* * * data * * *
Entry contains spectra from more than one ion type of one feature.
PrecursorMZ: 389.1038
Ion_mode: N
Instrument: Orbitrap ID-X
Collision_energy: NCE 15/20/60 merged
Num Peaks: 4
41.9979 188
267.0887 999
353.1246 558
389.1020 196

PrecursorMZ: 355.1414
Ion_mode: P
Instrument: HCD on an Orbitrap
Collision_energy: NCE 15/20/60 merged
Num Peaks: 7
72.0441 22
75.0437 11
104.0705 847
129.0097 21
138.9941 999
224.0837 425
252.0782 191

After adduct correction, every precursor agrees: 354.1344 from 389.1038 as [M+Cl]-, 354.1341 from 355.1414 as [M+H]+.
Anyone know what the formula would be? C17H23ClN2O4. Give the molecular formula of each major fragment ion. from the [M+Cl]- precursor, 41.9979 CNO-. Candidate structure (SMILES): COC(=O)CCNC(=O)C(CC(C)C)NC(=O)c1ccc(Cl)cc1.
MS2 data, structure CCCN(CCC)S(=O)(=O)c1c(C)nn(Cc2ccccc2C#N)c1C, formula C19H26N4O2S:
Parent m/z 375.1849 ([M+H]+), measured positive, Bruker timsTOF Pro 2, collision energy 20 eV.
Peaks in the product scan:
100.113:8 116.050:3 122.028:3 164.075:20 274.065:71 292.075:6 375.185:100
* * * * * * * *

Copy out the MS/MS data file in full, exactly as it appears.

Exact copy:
Entry contains spectra from more than one ion type of one feature.
PrecursorMZ: 389.1038
Ion_mode: N
Instrument: Orbitrap ID-X
Collision_energy: NCE 15/20/60 merged
Num Peaks: 4
41.9979 188
267.0887 999
353.1246 558
389.1020 196

PrecursorMZ: 355.1414
Ion_mode: P
Instrument: HCD on an Orbitrap
Collision_energy: NCE 15/20/60 merged
Num Peaks: 7
72.0441 22
75.0437 11
104.0705 847
129.0097 21
138.9941 999
224.0837 425
252.0782 191

After adduct correction, every precursor agrees: 354.1344 from 389.1038 as [M+Cl]-, 354.1341 from 355.1414 as [M+H]+.
Anyone know what the formula would be? C17H23ClN2O4. Give the molecular formula of each major fragment ion. from the [M+Cl]- precursor, 41.9979 CNO-. Candidate structure (SMILES): COC(=O)CCNC(=O)C(CC(C)C)NC(=O)c1ccc(Cl)cc1.
MS2 data, structure CCCN(CCC)S(=O)(=O)c1c(C)nn(Cc2ccccc2C#N)c1C, formula C19H26N4O2S:
Parent m/z 375.1849 ([M+H]+), measured positive, Bruker timsTOF Pro 2, collision energy 20 eV.
Peaks in the product scan:
100.113:8 116.050:3 122.028:3 164.075:20 274.065:71 292.075:6 375.185:100